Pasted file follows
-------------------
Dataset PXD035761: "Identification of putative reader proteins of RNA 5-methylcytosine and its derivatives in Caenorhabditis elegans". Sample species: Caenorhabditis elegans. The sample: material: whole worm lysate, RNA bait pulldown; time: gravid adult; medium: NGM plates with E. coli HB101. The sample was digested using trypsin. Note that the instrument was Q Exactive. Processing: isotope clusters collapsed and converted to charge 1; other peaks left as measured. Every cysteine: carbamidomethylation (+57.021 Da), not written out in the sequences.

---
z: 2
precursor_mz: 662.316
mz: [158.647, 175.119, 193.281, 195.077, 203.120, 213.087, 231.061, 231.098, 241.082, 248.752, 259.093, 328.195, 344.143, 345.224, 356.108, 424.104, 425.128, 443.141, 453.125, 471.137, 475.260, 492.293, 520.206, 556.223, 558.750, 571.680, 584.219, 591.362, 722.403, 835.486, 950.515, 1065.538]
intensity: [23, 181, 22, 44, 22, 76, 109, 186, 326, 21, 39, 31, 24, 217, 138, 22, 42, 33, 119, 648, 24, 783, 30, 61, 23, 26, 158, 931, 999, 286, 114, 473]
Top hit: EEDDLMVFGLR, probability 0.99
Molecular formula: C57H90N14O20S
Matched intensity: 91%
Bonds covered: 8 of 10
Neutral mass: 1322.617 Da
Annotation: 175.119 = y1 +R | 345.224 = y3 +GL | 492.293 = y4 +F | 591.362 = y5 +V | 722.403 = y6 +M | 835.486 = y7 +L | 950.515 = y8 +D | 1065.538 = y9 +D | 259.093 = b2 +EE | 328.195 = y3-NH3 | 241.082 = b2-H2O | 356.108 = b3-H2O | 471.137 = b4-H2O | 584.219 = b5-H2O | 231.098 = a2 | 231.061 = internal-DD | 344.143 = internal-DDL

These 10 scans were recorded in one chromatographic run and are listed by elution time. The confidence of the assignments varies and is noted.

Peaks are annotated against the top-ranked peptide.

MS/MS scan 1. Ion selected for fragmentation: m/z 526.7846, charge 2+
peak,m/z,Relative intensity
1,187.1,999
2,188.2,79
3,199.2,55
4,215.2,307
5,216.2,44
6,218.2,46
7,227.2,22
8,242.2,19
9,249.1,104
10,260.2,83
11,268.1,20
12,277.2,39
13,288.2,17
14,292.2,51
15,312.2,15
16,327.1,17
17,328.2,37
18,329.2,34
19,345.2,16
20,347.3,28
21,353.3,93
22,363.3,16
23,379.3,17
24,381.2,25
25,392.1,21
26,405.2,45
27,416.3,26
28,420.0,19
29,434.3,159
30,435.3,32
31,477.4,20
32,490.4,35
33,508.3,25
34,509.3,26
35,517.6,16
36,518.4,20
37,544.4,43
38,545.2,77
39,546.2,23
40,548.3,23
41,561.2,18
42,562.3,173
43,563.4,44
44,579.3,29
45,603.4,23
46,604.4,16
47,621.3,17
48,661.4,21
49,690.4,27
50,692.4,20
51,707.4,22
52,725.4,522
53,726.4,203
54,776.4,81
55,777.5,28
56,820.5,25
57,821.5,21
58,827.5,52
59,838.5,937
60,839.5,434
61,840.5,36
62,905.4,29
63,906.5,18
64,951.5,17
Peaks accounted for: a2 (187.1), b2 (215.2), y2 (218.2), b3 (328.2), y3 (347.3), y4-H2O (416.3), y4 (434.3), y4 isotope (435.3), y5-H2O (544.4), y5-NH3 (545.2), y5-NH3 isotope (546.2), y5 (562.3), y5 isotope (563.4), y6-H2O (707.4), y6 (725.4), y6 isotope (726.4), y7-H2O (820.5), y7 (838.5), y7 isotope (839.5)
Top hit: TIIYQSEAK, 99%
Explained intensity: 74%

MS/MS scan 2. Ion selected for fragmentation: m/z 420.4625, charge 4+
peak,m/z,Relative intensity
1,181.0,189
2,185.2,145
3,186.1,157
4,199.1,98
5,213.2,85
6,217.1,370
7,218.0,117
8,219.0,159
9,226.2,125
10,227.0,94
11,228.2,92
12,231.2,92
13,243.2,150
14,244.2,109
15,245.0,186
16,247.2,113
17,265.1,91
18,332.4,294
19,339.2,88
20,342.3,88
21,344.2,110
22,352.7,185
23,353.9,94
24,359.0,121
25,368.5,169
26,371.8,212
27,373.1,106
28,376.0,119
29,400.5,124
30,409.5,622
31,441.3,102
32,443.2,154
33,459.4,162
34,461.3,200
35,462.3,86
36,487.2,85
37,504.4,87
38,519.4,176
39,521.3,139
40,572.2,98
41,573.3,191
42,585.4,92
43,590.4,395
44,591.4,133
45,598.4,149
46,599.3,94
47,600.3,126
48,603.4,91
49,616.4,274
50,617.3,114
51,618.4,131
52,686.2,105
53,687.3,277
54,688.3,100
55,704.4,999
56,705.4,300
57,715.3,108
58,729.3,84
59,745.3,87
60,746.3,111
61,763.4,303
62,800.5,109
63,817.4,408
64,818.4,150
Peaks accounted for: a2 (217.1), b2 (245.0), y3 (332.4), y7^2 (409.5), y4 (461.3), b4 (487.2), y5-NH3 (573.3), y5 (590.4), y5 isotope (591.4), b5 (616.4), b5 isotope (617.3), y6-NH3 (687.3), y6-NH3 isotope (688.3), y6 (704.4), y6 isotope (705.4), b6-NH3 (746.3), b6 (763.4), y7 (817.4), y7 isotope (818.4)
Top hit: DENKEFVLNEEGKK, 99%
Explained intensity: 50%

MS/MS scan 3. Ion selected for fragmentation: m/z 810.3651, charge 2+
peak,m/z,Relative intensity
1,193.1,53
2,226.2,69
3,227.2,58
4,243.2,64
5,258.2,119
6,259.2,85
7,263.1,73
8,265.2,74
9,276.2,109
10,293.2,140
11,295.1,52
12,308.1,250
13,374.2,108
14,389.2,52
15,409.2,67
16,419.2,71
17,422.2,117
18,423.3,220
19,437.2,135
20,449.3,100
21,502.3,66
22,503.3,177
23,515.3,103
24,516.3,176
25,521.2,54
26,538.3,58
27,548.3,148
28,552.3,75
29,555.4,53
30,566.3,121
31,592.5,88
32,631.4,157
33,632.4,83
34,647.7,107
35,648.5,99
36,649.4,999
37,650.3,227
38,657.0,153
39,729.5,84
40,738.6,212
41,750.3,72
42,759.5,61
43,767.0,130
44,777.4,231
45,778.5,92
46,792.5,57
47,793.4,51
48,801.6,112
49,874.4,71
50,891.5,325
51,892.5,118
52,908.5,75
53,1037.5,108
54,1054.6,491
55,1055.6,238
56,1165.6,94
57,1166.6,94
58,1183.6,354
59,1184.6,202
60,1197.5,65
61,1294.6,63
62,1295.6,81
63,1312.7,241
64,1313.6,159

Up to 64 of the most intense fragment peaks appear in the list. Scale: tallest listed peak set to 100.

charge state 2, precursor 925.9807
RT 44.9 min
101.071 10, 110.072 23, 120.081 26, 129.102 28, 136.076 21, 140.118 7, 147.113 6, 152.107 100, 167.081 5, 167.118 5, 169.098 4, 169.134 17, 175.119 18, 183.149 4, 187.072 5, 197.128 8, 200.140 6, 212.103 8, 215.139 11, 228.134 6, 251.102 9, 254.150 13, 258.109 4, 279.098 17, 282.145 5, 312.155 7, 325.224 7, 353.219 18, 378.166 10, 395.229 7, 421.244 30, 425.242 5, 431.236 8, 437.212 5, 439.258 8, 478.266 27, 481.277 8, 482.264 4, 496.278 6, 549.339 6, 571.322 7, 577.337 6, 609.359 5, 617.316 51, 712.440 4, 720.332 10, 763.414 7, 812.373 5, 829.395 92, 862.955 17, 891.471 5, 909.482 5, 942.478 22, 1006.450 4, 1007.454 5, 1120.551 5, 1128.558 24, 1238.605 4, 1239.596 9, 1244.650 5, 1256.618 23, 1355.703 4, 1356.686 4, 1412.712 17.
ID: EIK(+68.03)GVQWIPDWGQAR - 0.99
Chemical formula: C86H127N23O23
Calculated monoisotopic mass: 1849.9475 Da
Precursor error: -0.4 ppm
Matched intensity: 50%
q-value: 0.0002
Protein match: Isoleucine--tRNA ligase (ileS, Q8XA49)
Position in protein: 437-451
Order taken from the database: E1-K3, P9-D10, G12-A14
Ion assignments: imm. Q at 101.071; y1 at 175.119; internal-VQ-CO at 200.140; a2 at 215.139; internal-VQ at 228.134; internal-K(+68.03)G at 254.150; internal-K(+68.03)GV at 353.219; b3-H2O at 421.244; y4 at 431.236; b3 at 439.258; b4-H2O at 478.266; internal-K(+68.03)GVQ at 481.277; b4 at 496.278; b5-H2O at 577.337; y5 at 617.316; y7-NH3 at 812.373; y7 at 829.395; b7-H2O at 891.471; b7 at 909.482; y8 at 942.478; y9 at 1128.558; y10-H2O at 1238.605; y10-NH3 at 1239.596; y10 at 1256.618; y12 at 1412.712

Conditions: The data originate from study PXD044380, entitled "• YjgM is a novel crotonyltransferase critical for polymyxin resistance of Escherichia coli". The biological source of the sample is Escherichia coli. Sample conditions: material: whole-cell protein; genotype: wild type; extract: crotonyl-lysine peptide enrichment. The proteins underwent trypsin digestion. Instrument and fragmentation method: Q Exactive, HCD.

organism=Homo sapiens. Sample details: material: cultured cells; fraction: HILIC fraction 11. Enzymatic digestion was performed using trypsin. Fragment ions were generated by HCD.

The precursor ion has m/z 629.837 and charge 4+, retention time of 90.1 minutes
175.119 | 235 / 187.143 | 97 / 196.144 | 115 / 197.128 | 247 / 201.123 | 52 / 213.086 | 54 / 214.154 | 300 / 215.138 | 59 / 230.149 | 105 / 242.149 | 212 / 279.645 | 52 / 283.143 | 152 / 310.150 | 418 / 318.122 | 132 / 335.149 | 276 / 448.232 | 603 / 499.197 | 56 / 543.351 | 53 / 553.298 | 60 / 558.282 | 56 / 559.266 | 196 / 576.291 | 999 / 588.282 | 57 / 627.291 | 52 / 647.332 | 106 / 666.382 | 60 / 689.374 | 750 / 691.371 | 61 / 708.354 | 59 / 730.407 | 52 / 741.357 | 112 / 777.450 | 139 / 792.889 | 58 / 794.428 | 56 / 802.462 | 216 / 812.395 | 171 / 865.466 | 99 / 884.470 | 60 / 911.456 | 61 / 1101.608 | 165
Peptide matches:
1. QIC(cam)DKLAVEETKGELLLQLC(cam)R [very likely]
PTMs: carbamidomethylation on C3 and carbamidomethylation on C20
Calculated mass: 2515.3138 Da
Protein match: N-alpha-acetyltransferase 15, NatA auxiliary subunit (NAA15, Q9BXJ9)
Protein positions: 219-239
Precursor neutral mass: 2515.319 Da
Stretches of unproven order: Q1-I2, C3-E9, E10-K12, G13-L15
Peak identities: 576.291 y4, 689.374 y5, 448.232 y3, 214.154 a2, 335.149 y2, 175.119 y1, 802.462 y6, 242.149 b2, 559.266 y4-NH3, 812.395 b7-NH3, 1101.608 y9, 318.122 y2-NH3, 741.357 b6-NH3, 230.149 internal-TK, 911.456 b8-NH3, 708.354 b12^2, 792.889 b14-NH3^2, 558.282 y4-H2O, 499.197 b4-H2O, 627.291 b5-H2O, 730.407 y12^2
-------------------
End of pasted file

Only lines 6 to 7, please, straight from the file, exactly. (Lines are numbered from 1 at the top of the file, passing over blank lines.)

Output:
intensity: [23, 181, 22, 44, 22, 76, 109, 186, 326, 21, 39, 31, 24, 217, 138, 22, 42, 33, 119, 648, 24, 783, 30, 61, 23, 26, 158, 931, 999, 286, 114, 473]
Top hit: EEDDLMVFGLR, probability 0.99